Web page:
7. What made you decide to partecipate at the Australasian Safari Rally?
“Several things. Firstly it was the only major race I hadn’t done so I wanted to cross it off the list. Also I have always loved to go to wide open spaces and in terms of wide open spaces Australia is very well endowed. Also I have met a few Australians before on my travels and I always liked there easy going attitude.”
8. Now that the race has finished what is your opinion on this Rally? Do you think you will come back?
“My opinion is mixed. The people were as friendly as I had hoped they would be, the country was bigger than I imagined and the logistics and medical cover were good. However they need to work on the road book. You can go to pretty much any other rally in the world now and adapt to the road book fairly quickly, they are all speaking the same ‘language’. At the moment that isn’t the case for the Australasian Safari. However they have a new boss and they are aware of the problems and hopefully they will bring their event into line with the others. If they manage to do so they could have a great event and in that case I would be happy to go back.”
9. How come, apart from the Sardinia Rally, you don’t take part in any other rally of the World Championship? Is there anything you would change in the championship?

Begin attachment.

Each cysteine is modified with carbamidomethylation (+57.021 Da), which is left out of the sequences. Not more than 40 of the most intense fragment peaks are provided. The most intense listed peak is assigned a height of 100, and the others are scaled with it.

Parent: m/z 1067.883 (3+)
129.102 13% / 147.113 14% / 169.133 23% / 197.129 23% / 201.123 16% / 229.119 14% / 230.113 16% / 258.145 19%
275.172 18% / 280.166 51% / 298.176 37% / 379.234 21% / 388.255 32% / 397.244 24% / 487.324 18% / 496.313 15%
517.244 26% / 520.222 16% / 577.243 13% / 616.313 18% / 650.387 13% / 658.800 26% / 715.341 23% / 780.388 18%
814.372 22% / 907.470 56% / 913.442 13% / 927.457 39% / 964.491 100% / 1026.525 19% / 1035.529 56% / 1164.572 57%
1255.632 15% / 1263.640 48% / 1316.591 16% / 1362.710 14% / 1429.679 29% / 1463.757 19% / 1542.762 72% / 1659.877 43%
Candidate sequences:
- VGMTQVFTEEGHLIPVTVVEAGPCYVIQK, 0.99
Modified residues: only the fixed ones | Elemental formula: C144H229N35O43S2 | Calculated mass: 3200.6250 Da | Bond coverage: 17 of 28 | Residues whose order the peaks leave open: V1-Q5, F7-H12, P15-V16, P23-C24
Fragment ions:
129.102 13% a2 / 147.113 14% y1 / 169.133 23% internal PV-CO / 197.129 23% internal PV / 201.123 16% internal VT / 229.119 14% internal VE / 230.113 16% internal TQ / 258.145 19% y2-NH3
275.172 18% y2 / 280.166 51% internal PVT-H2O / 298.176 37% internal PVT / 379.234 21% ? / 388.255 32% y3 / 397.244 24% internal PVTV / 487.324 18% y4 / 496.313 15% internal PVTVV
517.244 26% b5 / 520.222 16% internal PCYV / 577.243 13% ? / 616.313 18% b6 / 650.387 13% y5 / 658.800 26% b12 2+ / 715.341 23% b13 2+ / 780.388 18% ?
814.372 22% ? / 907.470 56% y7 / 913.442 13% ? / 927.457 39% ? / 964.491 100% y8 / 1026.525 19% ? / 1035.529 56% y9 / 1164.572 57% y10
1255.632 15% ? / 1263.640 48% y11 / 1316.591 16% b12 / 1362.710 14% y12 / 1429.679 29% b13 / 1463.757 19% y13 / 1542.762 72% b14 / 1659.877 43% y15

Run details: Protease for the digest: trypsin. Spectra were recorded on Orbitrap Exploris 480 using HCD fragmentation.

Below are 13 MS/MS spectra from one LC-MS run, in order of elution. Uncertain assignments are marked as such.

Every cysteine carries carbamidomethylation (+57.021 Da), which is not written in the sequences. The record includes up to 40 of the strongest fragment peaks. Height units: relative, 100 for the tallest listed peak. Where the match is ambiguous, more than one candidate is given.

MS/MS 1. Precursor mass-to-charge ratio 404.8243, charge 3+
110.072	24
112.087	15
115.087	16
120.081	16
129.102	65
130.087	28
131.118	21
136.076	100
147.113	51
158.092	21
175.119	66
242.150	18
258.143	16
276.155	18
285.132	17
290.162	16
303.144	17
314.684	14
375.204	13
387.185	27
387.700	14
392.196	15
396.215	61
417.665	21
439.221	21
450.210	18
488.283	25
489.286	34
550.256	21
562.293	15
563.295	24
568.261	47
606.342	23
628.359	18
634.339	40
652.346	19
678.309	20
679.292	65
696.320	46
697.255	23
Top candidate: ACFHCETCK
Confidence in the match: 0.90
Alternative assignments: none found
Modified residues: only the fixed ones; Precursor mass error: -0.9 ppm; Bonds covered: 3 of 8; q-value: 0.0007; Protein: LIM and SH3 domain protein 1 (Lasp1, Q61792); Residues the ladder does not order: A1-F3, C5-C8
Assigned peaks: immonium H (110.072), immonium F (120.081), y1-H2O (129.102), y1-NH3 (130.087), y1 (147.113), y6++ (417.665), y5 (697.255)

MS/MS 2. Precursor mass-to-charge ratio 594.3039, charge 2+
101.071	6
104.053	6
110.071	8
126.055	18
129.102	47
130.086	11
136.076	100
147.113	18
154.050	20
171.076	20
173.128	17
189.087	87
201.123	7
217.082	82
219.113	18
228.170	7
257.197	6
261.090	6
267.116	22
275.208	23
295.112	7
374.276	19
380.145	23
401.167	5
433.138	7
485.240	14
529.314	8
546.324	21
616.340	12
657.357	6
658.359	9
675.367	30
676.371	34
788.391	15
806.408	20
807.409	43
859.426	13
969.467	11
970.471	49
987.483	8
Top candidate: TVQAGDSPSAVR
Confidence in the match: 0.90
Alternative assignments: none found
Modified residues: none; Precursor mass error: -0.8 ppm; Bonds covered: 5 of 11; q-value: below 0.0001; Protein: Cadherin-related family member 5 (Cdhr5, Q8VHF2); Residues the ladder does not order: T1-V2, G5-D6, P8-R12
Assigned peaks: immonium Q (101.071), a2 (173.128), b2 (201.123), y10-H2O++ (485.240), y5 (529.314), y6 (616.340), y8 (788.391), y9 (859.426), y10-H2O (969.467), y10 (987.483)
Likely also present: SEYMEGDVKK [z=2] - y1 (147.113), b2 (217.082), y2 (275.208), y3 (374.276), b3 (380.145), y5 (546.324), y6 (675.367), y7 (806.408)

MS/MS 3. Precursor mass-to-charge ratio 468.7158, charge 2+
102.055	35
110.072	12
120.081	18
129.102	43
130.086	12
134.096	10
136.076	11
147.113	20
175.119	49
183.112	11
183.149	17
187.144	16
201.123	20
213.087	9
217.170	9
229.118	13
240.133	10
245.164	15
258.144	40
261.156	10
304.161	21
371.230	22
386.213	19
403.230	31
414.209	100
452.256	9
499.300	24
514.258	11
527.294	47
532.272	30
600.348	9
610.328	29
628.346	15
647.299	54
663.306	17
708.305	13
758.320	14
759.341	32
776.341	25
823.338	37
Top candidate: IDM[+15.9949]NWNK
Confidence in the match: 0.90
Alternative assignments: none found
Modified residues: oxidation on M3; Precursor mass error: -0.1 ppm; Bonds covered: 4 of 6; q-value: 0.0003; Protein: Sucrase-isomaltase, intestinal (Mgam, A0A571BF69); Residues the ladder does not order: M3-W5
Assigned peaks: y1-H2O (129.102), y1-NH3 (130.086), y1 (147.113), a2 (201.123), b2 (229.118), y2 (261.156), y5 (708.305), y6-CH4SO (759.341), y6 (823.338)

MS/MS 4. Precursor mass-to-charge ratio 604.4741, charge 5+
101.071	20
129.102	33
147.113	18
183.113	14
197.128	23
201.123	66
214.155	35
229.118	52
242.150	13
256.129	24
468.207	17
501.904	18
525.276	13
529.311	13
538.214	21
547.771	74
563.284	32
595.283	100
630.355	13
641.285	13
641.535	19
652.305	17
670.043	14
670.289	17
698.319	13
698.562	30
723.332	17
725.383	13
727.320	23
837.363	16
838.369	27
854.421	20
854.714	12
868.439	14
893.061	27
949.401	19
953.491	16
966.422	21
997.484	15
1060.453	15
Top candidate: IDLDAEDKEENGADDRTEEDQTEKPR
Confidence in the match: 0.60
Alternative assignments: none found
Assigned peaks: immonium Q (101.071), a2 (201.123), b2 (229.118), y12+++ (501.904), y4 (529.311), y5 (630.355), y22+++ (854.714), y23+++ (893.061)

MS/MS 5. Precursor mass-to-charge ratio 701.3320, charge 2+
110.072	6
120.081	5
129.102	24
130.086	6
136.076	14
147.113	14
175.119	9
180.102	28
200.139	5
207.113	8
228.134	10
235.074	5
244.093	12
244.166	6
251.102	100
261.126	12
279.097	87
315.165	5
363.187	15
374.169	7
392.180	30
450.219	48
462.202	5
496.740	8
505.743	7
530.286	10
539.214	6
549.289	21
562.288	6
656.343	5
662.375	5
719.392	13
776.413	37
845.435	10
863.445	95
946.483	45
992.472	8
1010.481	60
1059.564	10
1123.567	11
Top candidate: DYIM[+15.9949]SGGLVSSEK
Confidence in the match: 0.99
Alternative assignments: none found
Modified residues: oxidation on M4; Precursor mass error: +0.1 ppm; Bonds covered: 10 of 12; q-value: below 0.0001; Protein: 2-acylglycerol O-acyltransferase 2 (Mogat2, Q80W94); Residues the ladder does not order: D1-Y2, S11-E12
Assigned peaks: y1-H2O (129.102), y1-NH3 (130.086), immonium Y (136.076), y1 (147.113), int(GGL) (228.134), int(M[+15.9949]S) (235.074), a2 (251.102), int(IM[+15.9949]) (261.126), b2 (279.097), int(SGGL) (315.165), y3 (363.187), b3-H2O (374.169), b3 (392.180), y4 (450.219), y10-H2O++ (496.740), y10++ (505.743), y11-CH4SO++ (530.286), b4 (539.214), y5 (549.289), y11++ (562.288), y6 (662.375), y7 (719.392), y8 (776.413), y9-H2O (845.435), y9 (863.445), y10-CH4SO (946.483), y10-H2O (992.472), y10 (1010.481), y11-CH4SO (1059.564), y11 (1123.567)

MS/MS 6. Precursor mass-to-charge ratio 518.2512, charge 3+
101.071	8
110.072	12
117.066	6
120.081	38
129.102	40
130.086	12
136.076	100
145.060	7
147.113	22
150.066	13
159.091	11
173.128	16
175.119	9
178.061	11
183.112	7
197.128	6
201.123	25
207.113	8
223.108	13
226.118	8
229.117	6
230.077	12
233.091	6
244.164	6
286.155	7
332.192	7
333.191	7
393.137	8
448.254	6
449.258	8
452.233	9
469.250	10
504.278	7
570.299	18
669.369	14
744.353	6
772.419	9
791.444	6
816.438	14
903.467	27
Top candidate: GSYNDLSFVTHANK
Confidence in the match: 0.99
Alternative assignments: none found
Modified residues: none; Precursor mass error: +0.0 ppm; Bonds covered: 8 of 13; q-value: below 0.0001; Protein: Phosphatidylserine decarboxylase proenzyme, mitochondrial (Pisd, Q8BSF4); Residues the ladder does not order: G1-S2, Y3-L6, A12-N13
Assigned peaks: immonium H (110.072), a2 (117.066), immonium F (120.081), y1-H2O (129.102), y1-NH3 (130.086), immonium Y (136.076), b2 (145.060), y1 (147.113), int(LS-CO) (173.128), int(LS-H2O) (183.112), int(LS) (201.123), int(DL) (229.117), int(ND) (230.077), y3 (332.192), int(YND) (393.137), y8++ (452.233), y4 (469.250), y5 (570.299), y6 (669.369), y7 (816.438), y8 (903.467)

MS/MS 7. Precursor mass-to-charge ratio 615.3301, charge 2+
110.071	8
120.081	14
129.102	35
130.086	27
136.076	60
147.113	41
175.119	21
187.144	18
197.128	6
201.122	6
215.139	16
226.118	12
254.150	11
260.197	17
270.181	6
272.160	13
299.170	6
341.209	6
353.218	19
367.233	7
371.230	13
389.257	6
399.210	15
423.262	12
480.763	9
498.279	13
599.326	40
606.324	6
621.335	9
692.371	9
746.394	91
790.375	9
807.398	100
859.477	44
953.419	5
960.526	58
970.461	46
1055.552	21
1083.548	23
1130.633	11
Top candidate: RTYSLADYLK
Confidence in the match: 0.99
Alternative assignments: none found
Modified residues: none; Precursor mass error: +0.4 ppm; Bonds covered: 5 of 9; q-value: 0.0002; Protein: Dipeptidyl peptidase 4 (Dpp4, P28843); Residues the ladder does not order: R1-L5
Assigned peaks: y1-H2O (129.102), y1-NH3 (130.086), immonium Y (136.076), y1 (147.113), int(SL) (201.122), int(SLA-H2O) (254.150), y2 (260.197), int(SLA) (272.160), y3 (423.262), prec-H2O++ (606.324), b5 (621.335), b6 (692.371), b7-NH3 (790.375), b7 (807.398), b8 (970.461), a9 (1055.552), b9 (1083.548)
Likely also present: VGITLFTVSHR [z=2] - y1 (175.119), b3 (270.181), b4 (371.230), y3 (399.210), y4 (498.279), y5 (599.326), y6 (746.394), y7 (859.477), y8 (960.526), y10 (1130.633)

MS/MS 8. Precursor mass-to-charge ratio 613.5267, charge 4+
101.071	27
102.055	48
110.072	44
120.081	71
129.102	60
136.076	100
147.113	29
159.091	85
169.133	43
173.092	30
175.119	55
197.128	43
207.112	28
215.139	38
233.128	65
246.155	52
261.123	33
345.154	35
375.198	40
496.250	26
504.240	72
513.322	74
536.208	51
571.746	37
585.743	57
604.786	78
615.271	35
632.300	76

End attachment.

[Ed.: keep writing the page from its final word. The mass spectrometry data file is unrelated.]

“The problem, if problem is the right word, is that rally-raid is dominated by the Dakar. The general public all know about the Dakar but none of them have ever heard of the other races. That means that sponsors and manufacturers all want you to do well on the Dakar and don’t care too much about the other races. The other ‘problem’ is that a rider can’t be 100% all year. If you train to be 100% for the Dakar inevitably it means you won’t be 100% elsewhere. Ideally we would have the Dakar and maybe two other shorter races that had really excellent media coverage and that were as well organized as the Dakar. And in a really perfect world those three events would make up a world championship that everybody was really interested in. Unfortunately that isn’t the case. Fortunately there is the Sardinia Rally. Rally raid is all about the road book. If the road book is good the rest follows. The Sardinia Rally’s road book is really excellent and that makes it a great event to ride. Nobody forced Stephane Peterhansel to race this year’s event, he raced purely for pleasure. Come to that nobody forced me to race in Sardinia either. Professional or not, everybody rides for pleasure.”
10. Last question, what advice can you give to young riders like me that want to try the adventure of the Dakar?
“Where do I start – there is so much to say! Firstly you need to do some other road book rallies, then you need to make sure you are physically fit enough and mentally strong enough, your bike needs to be well prepared and you need to have enough budget to do things properly. Above all you need to have time. Doing the Dakar is all about the detail and to get the details right you need to be able to give it time. Finally, unless you are planning to become a professional rider, never forget it is about having fun. If you don’t enjoy it, there’s no point in going.”
Thank you very much and good luck!I still have no budget, still didn’t start the bike preparation and just got out of hospital…..i dunno how but i hope i’ll see you at Dakar!